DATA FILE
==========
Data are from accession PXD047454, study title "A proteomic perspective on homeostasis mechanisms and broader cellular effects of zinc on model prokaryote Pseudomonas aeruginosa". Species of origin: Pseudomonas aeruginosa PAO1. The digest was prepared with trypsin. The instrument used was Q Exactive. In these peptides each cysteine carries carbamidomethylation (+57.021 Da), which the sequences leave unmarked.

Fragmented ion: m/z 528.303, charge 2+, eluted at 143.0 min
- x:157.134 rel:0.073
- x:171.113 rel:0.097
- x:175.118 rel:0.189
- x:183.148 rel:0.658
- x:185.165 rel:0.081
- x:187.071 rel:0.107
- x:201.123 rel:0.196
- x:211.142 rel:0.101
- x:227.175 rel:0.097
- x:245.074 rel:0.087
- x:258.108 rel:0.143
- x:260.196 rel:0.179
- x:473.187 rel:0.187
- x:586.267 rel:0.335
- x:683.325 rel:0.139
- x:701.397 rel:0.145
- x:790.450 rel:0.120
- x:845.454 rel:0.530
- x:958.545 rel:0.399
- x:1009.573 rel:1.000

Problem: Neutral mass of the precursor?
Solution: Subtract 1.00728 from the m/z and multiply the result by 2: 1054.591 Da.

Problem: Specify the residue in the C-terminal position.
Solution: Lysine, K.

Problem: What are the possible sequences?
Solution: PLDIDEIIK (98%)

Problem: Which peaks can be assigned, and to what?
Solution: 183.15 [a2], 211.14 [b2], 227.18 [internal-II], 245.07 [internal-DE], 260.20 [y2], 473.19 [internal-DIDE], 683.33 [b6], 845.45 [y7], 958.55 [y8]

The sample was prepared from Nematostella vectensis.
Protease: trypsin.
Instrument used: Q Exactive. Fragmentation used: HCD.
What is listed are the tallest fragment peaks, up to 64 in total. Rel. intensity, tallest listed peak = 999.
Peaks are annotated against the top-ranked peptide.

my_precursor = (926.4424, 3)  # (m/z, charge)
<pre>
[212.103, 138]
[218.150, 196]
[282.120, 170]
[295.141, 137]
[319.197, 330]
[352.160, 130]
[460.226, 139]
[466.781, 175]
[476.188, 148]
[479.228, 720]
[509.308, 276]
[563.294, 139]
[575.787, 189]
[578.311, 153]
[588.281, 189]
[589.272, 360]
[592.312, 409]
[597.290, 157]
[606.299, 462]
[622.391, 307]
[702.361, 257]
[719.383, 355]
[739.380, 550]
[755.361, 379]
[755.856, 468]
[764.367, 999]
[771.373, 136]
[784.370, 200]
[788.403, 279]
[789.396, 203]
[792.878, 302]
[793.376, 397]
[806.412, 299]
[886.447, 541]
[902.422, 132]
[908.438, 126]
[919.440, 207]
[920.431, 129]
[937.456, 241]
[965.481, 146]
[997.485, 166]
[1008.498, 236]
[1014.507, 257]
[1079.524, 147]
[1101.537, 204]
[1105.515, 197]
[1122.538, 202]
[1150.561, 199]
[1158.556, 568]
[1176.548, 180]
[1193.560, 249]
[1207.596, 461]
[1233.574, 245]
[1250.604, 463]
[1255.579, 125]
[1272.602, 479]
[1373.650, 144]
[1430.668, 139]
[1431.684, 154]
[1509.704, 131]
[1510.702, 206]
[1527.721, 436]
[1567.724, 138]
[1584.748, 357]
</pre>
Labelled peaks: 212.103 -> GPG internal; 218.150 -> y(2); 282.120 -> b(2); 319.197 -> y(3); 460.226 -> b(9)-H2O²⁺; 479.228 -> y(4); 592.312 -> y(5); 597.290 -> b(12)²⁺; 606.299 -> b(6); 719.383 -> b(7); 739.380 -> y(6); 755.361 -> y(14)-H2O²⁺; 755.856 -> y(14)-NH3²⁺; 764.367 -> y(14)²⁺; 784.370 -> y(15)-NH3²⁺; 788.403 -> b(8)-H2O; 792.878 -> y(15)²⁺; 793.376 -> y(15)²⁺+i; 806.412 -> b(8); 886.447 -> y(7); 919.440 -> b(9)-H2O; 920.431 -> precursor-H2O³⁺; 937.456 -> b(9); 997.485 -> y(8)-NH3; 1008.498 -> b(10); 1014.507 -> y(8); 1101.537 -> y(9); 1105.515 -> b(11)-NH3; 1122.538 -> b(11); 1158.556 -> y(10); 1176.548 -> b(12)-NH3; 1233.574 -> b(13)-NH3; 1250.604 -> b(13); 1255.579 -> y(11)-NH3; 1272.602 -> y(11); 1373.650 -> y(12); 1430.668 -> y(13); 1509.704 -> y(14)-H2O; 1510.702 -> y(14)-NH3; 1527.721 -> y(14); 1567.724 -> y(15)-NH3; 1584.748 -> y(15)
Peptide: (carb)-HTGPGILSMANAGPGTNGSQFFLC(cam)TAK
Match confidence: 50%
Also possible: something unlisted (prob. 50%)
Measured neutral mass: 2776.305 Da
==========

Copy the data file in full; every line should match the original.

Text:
Data are from accession PXD047454, study title "A proteomic perspective on homeostasis mechanisms and broader cellular effects of zinc on model prokaryote Pseudomonas aeruginosa". Species of origin: Pseudomonas aeruginosa PAO1. The digest was prepared with trypsin. The instrument used was Q Exactive. In these peptides each cysteine carries carbamidomethylation (+57.021 Da), which the sequences leave unmarked.

Fragmented ion: m/z 528.303, charge 2+, eluted at 143.0 min
- x:157.134 rel:0.073
- x:171.113 rel:0.097
- x:175.118 rel:0.189
- x:183.148 rel:0.658
- x:185.165 rel:0.081
- x:187.071 rel:0.107
- x:201.123 rel:0.196
- x:211.142 rel:0.101
- x:227.175 rel:0.097
- x:245.074 rel:0.087
- x:258.108 rel:0.143
- x:260.196 rel:0.179
- x:473.187 rel:0.187
- x:586.267 rel:0.335
- x:683.325 rel:0.139
- x:701.397 rel:0.145
- x:790.450 rel:0.120
- x:845.454 rel:0.530
- x:958.545 rel:0.399
- x:1009.573 rel:1.000

Problem: Neutral mass of the precursor?
Solution: Subtract 1.00728 from the m/z and multiply the result by 2: 1054.591 Da.

Problem: Specify the residue in the C-terminal position.
Solution: Lysine, K.

Problem: What are the possible sequences?
Solution: PLDIDEIIK (98%)

Problem: Which peaks can be assigned, and to what?
Solution: 183.15 [a2], 211.14 [b2], 227.18 [internal-II], 245.07 [internal-DE], 260.20 [y2], 473.19 [internal-DIDE], 683.33 [b6], 845.45 [y7], 958.55 [y8]

The sample was prepared from Nematostella vectensis.
Protease: trypsin.
Instrument used: Q Exactive. Fragmentation used: HCD.
What is listed are the tallest fragment peaks, up to 64 in total. Rel. intensity, tallest listed peak = 999.
Peaks are annotated against the top-ranked peptide.

my_precursor = (926.4424, 3)  # (m/z, charge)
<pre>
[212.103, 138]
[218.150, 196]
[282.120, 170]
[295.141, 137]
[319.197, 330]
[352.160, 130]
[460.226, 139]
[466.781, 175]
[476.188, 148]
[479.228, 720]
[509.308, 276]
[563.294, 139]
[575.787, 189]
[578.311, 153]
[588.281, 189]
[589.272, 360]
[592.312, 409]
[597.290, 157]
[606.299, 462]
[622.391, 307]
[702.361, 257]
[719.383, 355]
[739.380, 550]
[755.361, 379]
[755.856, 468]
[764.367, 999]
[771.373, 136]
[784.370, 200]
[788.403, 279]
[789.396, 203]
[792.878, 302]
[793.376, 397]
[806.412, 299]
[886.447, 541]
[902.422, 132]
[908.438, 126]
[919.440, 207]
[920.431, 129]
[937.456, 241]
[965.481, 146]
[997.485, 166]
[1008.498, 236]
[1014.507, 257]
[1079.524, 147]
[1101.537, 204]
[1105.515, 197]
[1122.538, 202]
[1150.561, 199]
[1158.556, 568]
[1176.548, 180]
[1193.560, 249]
[1207.596, 461]
[1233.574, 245]
[1250.604, 463]
[1255.579, 125]
[1272.602, 479]
[1373.650, 144]
[1430.668, 139]
[1431.684, 154]
[1509.704, 131]
[1510.702, 206]
[1527.721, 436]
[1567.724, 138]
[1584.748, 357]
</pre>
Labelled peaks: 212.103 -> GPG internal; 218.150 -> y(2); 282.120 -> b(2); 319.197 -> y(3); 460.226 -> b(9)-H2O²⁺; 479.228 -> y(4); 592.312 -> y(5); 597.290 -> b(12)²⁺; 606.299 -> b(6); 719.383 -> b(7); 739.380 -> y(6); 755.361 -> y(14)-H2O²⁺; 755.856 -> y(14)-NH3²⁺; 764.367 -> y(14)²⁺; 784.370 -> y(15)-NH3²⁺; 788.403 -> b(8)-H2O; 792.878 -> y(15)²⁺; 793.376 -> y(15)²⁺+i; 806.412 -> b(8); 886.447 -> y(7); 919.440 -> b(9)-H2O; 920.431 -> precursor-H2O³⁺; 937.456 -> b(9); 997.485 -> y(8)-NH3; 1008.498 -> b(10); 1014.507 -> y(8); 1101.537 -> y(9); 1105.515 -> b(11)-NH3; 1122.538 -> b(11); 1158.556 -> y(10); 1176.548 -> b(12)-NH3; 1233.574 -> b(13)-NH3; 1250.604 -> b(13); 1255.579 -> y(11)-NH3; 1272.602 -> y(11); 1373.650 -> y(12); 1430.668 -> y(13); 1509.704 -> y(14)-H2O; 1510.702 -> y(14)-NH3; 1527.721 -> y(14); 1567.724 -> y(15)-NH3; 1584.748 -> y(15)
Peptide: (carb)-HTGPGILSMANAGPGTNGSQFFLC(cam)TAK
Match confidence: 50%
Also possible: something unlisted (prob. 50%)
Measured neutral mass: 2776.305 Da